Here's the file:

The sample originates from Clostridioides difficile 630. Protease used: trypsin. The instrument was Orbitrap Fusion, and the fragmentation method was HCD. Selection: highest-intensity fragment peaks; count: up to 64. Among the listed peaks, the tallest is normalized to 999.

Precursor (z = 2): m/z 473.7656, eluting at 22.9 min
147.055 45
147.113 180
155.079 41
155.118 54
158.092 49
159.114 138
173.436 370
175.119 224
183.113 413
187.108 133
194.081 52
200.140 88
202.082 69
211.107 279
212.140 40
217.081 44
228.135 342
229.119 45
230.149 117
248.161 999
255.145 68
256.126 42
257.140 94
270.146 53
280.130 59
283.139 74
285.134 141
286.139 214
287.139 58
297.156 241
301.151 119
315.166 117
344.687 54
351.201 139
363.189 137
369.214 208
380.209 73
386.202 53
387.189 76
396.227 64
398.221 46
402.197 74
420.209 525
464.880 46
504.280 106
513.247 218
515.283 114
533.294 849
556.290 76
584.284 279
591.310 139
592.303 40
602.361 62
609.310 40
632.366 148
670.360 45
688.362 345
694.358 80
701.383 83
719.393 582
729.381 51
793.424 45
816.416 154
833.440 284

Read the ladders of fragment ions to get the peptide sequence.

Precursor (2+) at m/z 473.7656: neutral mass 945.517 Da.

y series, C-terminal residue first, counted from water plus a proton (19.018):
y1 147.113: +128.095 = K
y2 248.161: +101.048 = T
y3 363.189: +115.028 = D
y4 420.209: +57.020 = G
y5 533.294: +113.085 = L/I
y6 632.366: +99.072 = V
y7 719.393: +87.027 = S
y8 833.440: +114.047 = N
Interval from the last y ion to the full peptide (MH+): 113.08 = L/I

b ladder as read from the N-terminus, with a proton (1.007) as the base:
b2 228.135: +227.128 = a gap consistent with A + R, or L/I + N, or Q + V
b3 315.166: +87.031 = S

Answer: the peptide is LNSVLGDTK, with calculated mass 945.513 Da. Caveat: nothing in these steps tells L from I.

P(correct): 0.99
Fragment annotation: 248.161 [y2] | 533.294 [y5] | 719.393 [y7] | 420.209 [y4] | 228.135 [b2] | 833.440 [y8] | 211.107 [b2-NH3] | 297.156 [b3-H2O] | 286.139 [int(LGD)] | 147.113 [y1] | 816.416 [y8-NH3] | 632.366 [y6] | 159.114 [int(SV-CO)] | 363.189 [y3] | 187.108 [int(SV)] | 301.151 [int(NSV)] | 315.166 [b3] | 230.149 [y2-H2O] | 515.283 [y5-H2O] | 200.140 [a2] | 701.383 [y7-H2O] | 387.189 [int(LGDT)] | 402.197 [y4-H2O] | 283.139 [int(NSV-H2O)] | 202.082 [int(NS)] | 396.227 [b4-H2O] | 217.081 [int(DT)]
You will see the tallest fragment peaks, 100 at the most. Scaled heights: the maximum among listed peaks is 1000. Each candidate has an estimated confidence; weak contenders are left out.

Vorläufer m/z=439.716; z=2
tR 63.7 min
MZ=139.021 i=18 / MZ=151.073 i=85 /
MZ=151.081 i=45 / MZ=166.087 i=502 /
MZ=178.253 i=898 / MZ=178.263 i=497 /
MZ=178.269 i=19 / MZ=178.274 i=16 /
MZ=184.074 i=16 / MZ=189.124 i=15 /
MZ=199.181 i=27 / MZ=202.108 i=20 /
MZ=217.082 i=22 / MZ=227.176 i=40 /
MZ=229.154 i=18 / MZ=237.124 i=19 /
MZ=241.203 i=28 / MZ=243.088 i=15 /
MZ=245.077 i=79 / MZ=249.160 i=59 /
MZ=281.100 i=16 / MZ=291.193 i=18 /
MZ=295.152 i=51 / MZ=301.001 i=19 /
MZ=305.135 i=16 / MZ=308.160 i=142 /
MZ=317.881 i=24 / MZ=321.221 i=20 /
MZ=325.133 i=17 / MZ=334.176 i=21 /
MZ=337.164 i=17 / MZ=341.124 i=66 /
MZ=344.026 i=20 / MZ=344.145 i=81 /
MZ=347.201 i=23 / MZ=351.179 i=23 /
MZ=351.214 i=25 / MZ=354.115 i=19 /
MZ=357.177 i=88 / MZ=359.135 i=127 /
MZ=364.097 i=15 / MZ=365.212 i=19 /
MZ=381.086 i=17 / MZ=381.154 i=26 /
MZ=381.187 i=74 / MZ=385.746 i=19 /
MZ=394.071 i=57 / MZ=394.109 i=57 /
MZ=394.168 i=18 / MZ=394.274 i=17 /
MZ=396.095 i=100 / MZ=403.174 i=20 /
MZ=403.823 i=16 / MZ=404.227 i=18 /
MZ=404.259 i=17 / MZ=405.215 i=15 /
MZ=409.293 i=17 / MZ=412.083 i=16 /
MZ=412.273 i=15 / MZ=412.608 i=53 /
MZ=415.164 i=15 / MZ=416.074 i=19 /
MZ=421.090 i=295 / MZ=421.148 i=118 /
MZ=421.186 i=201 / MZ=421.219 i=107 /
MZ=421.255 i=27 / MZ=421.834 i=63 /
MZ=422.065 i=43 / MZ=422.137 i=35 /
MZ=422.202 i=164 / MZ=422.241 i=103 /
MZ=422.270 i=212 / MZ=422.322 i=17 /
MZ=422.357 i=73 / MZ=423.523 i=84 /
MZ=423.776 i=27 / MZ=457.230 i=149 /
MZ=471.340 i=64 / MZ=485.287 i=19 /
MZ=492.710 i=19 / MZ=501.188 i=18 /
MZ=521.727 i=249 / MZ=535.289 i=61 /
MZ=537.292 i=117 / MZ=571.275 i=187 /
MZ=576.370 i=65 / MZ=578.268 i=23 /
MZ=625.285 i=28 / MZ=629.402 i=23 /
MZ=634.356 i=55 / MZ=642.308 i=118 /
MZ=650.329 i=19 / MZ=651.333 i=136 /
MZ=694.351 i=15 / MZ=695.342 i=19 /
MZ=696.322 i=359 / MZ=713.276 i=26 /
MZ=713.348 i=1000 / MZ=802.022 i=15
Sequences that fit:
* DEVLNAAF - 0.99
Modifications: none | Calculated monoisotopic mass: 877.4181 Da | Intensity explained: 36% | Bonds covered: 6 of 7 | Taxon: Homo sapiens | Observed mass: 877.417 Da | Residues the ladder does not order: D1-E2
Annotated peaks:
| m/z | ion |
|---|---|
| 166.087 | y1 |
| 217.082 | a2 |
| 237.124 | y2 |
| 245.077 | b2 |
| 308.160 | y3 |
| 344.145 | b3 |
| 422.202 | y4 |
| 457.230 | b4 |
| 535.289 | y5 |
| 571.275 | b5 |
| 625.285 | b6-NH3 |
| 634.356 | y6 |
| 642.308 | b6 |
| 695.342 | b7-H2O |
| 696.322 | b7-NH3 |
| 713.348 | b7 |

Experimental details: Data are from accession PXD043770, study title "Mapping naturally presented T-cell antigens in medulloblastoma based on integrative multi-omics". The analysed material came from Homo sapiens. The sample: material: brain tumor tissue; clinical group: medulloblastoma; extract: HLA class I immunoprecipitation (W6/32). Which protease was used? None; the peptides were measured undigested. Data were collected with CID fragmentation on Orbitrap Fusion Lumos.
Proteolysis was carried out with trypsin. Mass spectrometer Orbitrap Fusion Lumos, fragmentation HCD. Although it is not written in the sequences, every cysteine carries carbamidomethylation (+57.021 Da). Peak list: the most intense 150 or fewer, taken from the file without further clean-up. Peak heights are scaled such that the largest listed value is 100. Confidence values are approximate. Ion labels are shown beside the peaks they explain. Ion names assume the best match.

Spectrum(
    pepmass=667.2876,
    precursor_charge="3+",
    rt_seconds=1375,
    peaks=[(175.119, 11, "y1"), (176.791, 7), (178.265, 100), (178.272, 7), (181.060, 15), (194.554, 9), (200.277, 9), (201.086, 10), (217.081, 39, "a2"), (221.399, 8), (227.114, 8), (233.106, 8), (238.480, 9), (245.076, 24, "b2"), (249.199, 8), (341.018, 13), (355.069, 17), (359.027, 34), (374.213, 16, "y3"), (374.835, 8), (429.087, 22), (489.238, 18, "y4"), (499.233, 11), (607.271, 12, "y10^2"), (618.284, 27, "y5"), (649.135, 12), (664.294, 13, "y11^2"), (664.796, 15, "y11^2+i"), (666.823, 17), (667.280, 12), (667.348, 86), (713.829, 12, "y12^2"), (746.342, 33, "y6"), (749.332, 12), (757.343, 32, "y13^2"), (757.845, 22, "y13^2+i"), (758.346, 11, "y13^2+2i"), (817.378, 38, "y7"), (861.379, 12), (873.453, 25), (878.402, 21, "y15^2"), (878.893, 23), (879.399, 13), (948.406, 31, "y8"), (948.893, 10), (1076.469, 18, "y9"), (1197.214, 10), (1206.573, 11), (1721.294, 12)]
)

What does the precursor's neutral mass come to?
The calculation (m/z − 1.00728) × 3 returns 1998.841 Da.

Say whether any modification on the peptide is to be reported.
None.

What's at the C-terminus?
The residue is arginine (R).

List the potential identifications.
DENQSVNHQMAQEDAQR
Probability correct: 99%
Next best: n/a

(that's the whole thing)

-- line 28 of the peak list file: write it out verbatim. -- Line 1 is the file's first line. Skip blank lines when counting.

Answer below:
283.139 74